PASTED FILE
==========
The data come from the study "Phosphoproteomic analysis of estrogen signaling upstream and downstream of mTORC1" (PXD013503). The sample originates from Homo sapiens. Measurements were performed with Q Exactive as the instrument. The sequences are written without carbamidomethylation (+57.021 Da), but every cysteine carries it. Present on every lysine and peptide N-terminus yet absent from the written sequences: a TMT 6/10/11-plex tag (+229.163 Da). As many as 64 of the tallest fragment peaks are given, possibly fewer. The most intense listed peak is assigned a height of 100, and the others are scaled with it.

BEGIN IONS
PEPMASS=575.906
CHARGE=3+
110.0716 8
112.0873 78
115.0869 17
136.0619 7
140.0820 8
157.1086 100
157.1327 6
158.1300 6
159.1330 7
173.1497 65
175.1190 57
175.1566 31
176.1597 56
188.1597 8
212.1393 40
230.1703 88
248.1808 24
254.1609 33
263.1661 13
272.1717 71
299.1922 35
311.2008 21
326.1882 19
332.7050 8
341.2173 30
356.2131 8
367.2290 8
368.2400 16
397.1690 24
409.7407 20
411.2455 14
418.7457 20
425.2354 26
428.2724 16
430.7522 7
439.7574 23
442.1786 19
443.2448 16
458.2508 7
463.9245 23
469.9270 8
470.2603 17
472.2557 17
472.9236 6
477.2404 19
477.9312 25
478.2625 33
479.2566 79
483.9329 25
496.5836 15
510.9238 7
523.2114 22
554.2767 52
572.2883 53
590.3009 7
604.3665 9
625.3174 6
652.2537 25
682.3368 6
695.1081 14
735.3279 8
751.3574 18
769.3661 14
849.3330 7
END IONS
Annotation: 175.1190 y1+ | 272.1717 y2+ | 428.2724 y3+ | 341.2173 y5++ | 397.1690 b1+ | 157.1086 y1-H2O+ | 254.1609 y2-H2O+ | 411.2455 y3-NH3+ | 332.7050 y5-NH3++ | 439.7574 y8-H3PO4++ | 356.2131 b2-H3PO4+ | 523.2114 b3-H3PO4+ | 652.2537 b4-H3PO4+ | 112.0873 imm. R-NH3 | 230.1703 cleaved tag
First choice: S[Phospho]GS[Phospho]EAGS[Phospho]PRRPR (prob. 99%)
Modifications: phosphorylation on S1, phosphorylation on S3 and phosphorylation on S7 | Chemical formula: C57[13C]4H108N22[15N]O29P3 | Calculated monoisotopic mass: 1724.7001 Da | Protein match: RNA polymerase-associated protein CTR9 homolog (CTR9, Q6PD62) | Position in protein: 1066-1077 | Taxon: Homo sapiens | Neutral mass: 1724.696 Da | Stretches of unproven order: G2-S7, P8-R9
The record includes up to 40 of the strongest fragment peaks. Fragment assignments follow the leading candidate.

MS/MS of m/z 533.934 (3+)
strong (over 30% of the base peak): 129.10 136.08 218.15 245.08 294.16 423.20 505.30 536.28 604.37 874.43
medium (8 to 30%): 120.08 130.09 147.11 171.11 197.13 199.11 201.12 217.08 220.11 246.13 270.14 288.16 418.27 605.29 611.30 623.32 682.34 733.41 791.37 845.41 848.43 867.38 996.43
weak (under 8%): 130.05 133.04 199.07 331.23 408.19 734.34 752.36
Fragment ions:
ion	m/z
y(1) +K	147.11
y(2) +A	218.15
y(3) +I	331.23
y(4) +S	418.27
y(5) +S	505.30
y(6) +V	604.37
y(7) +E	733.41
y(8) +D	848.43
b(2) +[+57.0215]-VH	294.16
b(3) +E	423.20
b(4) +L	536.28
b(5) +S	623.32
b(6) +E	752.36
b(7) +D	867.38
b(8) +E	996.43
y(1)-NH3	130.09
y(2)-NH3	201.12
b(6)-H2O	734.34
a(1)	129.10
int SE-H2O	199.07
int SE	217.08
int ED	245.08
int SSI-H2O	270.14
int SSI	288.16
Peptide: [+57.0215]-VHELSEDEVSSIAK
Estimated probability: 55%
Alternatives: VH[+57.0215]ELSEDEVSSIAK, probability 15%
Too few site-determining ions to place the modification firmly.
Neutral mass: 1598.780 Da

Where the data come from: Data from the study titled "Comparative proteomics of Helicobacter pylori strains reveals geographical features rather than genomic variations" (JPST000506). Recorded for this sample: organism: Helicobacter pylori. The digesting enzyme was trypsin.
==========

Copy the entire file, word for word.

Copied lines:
The data come from the study "Phosphoproteomic analysis of estrogen signaling upstream and downstream of mTORC1" (PXD013503). The sample originates from Homo sapiens. Measurements were performed with Q Exactive as the instrument. The sequences are written without carbamidomethylation (+57.021 Da), but every cysteine carries it. Present on every lysine and peptide N-terminus yet absent from the written sequences: a TMT 6/10/11-plex tag (+229.163 Da). As many as 64 of the tallest fragment peaks are given, possibly fewer. The most intense listed peak is assigned a height of 100, and the others are scaled with it.

BEGIN IONS
PEPMASS=575.906
CHARGE=3+
110.0716 8
112.0873 78
115.0869 17
136.0619 7
140.0820 8
157.1086 100
157.1327 6
158.1300 6
159.1330 7
173.1497 65
175.1190 57
175.1566 31
176.1597 56
188.1597 8
212.1393 40
230.1703 88
248.1808 24
254.1609 33
263.1661 13
272.1717 71
299.1922 35
311.2008 21
326.1882 19
332.7050 8
341.2173 30
356.2131 8
367.2290 8
368.2400 16
397.1690 24
409.7407 20
411.2455 14
418.7457 20
425.2354 26
428.2724 16
430.7522 7
439.7574 23
442.1786 19
443.2448 16
458.2508 7
463.9245 23
469.9270 8
470.2603 17
472.2557 17
472.9236 6
477.2404 19
477.9312 25
478.2625 33
479.2566 79
483.9329 25
496.5836 15
510.9238 7
523.2114 22
554.2767 52
572.2883 53
590.3009 7
604.3665 9
625.3174 6
652.2537 25
682.3368 6
695.1081 14
735.3279 8
751.3574 18
769.3661 14
849.3330 7
END IONS
Annotation: 175.1190 y1+ | 272.1717 y2+ | 428.2724 y3+ | 341.2173 y5++ | 397.1690 b1+ | 157.1086 y1-H2O+ | 254.1609 y2-H2O+ | 411.2455 y3-NH3+ | 332.7050 y5-NH3++ | 439.7574 y8-H3PO4++ | 356.2131 b2-H3PO4+ | 523.2114 b3-H3PO4+ | 652.2537 b4-H3PO4+ | 112.0873 imm. R-NH3 | 230.1703 cleaved tag
First choice: S[Phospho]GS[Phospho]EAGS[Phospho]PRRPR (prob. 99%)
Modifications: phosphorylation on S1, phosphorylation on S3 and phosphorylation on S7 | Chemical formula: C57[13C]4H108N22[15N]O29P3 | Calculated monoisotopic mass: 1724.7001 Da | Protein match: RNA polymerase-associated protein CTR9 homolog (CTR9, Q6PD62) | Position in protein: 1066-1077 | Taxon: Homo sapiens | Neutral mass: 1724.696 Da | Stretches of unproven order: G2-S7, P8-R9
The record includes up to 40 of the strongest fragment peaks. Fragment assignments follow the leading candidate.

MS/MS of m/z 533.934 (3+)
strong (over 30% of the base peak): 129.10 136.08 218.15 245.08 294.16 423.20 505.30 536.28 604.37 874.43
medium (8 to 30%): 120.08 130.09 147.11 171.11 197.13 199.11 201.12 217.08 220.11 246.13 270.14 288.16 418.27 605.29 611.30 623.32 682.34 733.41 791.37 845.41 848.43 867.38 996.43
weak (under 8%): 130.05 133.04 199.07 331.23 408.19 734.34 752.36
Fragment ions:
ion	m/z
y(1) +K	147.11
y(2) +A	218.15
y(3) +I	331.23
y(4) +S	418.27
y(5) +S	505.30
y(6) +V	604.37
y(7) +E	733.41
y(8) +D	848.43
b(2) +[+57.0215]-VH	294.16
b(3) +E	423.20
b(4) +L	536.28
b(5) +S	623.32
b(6) +E	752.36
b(7) +D	867.38
b(8) +E	996.43
y(1)-NH3	130.09
y(2)-NH3	201.12
b(6)-H2O	734.34
a(1)	129.10
int SE-H2O	199.07
int SE	217.08
int ED	245.08
int SSI-H2O	270.14
int SSI	288.16
Peptide: [+57.0215]-VHELSEDEVSSIAK
Estimated probability: 55%
Alternatives: VH[+57.0215]ELSEDEVSSIAK, probability 15%
Too few site-determining ions to place the modification firmly.
Neutral mass: 1598.780 Da

Where the data come from: Data from the study titled "Comparative proteomics of Helicobacter pylori strains reveals geographical features rather than genomic variations" (JPST000506). Recorded for this sample: organism: Helicobacter pylori. The digesting enzyme was trypsin.